accepted by God, of fictitious imputation of
merit, all come from attempting to reconcile
the theory of impervious atoms with a tradition
which knows nothing of them. As for the
sacramental doctrine of the Catholic Church, it
is not held by the majority of those who belong
to the school of " personal idealism," and to me
at least it seems wholly incompatible with it.
If "eating the flesh of Christ and drinking His
blood" has any meaning at all, it symbolises
something much closer than an ethical harmony
of wills between ourselves and God. It means
nothing less than what our Prayer-book says
that it means that "we are one with Christ
and Christ with us." This conception presented


no difficulties in the ancient Church, because
the doctrine of impervious personalities had not
then been thought of. To those who hold this
doctrine, nothing seems to be left of the
Eucharist except a solemn commemoration of
Christ's death, and a common meal as a pledge
of brotherly love. The Eucharist, in fact, ceases
to be a " sacrament " in the accepted sense of
the word. For the mystical union of which it
is the sacrament is, according to this philosophy,
an impossibility and an absurdity. The Church,
however, established and maintained the Euch-
arist as the outward form of a truth which has
never, I think, been better stated than by
Bishop Westcott, in his Commentary on St. John
(xvii. 2 1 ). " The true unity of believers, like
the unity of Persons in the blessed Trinity, is
offered as something far more than a mere
moral unity of purpose, feeling, affection; it is,
in some mysterious mode which we cannot
apprehend, a vital unity. In this sense it is
the symbol of a higher type of life, in which
each constituent being is a conscious element
in the being of a vast whole. In 'the life/
and in ' the life ' only, each individual life is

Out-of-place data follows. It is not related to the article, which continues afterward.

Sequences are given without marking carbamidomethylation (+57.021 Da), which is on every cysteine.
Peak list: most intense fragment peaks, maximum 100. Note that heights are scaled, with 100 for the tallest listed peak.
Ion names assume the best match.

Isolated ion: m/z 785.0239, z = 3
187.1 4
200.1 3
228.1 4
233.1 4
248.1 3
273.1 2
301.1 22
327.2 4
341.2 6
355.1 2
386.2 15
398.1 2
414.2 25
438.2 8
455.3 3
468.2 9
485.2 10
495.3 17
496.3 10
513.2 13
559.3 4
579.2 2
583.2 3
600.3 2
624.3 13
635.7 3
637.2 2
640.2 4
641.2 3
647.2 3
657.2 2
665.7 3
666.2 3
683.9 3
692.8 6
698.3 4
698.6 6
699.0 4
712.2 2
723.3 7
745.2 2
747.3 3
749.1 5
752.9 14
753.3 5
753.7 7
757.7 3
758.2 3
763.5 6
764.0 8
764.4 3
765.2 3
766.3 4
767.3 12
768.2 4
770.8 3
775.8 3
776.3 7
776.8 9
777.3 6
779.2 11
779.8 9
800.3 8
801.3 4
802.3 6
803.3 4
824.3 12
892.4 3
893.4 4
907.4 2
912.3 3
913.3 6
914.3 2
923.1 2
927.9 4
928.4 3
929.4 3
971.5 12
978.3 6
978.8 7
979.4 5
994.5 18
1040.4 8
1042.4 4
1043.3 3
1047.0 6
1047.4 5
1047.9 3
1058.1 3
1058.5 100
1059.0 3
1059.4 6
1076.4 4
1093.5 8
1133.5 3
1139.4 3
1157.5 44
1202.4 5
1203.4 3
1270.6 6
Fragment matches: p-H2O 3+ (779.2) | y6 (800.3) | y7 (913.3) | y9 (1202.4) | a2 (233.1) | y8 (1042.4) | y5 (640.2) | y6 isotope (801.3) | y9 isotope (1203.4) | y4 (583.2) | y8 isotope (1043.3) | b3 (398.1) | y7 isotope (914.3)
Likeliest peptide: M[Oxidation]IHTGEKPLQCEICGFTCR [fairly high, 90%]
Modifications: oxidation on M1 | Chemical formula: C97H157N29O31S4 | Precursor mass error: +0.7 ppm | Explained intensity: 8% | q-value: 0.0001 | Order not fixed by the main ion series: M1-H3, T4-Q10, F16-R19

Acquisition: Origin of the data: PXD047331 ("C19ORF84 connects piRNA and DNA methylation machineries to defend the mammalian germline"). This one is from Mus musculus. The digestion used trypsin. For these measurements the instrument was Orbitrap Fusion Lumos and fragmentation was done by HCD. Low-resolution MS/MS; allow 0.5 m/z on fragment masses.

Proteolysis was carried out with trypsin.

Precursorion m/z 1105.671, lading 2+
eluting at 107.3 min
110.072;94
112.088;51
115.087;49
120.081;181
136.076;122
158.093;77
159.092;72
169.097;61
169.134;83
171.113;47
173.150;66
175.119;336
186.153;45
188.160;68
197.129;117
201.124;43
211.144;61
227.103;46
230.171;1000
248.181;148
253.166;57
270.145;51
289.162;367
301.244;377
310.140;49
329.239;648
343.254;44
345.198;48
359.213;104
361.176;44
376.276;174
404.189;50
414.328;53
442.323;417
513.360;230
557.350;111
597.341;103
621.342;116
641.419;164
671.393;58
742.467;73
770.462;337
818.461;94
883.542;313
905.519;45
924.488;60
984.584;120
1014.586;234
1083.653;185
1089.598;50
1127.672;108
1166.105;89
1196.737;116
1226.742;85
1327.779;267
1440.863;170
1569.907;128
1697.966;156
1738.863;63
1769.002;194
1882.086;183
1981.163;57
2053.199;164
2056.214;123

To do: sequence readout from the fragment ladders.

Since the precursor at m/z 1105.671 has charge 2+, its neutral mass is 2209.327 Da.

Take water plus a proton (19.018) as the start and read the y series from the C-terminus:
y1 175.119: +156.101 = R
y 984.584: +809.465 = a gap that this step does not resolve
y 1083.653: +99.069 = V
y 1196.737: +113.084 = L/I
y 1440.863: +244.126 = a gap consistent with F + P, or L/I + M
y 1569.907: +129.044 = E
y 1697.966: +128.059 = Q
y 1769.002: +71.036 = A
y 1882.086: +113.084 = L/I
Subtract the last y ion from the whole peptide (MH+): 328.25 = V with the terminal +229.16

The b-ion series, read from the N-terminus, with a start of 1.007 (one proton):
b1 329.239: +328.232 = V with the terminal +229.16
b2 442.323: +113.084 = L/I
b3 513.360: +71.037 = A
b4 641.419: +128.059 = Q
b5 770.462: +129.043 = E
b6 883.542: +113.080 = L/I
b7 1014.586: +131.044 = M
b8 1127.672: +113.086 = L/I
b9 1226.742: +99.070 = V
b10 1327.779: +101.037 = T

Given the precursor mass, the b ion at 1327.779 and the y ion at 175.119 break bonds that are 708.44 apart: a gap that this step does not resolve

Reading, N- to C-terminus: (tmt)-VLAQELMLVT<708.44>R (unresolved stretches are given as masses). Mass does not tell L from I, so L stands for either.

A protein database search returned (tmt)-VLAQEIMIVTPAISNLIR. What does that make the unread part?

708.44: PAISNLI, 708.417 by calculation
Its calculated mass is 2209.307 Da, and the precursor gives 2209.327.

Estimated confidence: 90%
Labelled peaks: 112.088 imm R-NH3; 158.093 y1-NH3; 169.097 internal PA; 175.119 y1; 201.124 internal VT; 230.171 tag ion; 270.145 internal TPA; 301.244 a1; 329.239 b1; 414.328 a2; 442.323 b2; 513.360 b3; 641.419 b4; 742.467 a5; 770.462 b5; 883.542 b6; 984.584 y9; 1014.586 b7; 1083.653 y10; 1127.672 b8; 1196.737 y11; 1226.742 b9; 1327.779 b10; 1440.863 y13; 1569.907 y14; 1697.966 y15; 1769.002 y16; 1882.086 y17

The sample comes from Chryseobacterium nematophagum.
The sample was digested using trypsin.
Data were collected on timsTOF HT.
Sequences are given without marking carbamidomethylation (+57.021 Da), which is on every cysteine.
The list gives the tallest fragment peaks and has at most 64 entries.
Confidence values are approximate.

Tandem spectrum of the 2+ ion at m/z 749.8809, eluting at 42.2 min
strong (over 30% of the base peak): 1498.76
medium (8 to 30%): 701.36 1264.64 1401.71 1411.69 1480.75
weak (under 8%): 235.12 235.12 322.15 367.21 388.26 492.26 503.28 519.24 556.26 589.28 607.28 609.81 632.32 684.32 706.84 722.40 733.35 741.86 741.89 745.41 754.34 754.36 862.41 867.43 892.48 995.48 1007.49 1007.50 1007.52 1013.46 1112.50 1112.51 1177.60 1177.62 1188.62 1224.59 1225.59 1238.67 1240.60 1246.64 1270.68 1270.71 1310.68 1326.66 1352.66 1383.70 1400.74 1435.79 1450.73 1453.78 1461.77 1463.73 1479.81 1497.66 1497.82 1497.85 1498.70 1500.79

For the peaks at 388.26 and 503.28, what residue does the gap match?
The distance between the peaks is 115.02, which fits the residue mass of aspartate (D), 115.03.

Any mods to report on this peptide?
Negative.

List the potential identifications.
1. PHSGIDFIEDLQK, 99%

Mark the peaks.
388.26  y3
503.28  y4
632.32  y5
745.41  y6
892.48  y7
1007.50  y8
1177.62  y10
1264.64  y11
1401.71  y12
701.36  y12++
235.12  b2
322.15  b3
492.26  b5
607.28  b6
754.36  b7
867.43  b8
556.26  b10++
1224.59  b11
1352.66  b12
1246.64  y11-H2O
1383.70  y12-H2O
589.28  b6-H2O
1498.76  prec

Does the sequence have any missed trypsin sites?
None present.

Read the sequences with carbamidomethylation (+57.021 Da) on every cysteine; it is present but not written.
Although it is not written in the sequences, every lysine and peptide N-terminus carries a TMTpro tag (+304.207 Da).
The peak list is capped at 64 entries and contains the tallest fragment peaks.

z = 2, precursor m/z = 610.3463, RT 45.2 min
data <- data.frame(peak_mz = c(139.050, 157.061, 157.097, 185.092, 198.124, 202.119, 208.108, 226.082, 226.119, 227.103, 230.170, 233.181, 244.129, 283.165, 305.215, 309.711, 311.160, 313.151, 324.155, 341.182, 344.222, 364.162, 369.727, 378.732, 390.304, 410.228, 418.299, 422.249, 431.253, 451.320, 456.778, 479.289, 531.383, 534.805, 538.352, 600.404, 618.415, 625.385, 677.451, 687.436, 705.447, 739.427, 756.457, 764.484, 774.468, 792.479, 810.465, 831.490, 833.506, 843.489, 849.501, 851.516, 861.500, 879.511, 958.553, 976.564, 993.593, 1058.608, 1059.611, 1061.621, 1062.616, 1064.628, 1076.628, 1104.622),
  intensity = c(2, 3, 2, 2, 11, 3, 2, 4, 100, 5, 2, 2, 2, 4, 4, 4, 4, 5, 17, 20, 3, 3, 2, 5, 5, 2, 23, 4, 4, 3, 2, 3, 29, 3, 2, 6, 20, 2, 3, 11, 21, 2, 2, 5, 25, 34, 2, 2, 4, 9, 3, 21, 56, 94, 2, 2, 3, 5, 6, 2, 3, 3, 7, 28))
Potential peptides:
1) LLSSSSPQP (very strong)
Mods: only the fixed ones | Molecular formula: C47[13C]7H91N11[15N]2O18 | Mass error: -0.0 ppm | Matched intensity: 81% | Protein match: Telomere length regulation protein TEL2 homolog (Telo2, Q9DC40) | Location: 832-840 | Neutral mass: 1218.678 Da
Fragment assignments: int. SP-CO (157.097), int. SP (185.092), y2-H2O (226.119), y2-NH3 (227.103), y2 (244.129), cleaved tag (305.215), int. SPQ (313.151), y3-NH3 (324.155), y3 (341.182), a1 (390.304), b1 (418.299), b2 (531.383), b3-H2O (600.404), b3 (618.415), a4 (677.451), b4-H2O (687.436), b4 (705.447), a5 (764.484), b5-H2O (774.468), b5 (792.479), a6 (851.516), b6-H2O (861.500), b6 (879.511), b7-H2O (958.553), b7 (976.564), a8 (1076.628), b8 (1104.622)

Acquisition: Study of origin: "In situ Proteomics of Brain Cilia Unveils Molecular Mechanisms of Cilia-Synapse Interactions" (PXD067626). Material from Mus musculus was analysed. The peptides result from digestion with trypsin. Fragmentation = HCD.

able to attain perfection." Mr. R. L. Nettleship,
trying to picture to himself what the world


would be like if this kinship of human souls
in Christ were universally recognised and acted
upon, says: "Suppose that all human beings
felt habitually to each other as they now do
occasionally to those they love best. All the
pain of the world would be swallowed up in
doing good. So far as we can conceive of
such a state, it would be one in which there
would be no 'individuals' at all, but an uni-
versal being in and for another ; where being
took the form of consciousness, it would be
the consciousness of another which was also
oneself a common consciousness. Such would
be the atonement of the world."

The modern conception of rigid impenetrable
personality seems to have its historical beginning
with Kant. At any rate, the idea of a person as
a self-conscious and self-determining individual,
and as such an end to himself, had never been so
much emphasised before. From that time the
supreme importance attached to the subject-
object relation has profoundly affected all philo-
sophical thinking, and often, as I venture to
think, in an unfortunate manner. The distinc-
tion between subject and object cannot be
absolute ; otherwise our very theory of know-
ledge makes knowledge impossible. And yet it



is just its pretensions to be absolute for which
most people value it. Nine people out of ten,
when they speak about subject and object, mean
by subject the supposed individual soul, and by
object the supposed real world perceived by the
senses. They then think that they have a
respectable philosophical basis for the crude
antithesis between "self" and "not self," which
it should be the common task of philosophy and
religion to reduce to its proper insignificance.

For what is the evidence for the unity of self-
consciousness, so often treated as axiomatic ?
" The identity of the subject of inward experi-
ence," says Lotze, " is all that we require." But
can we claim that we do so know ourselves as
identical ? We have no direct knowledge of the
permanent Ego as object. The self that we
partially know is a series of feelings, and acts of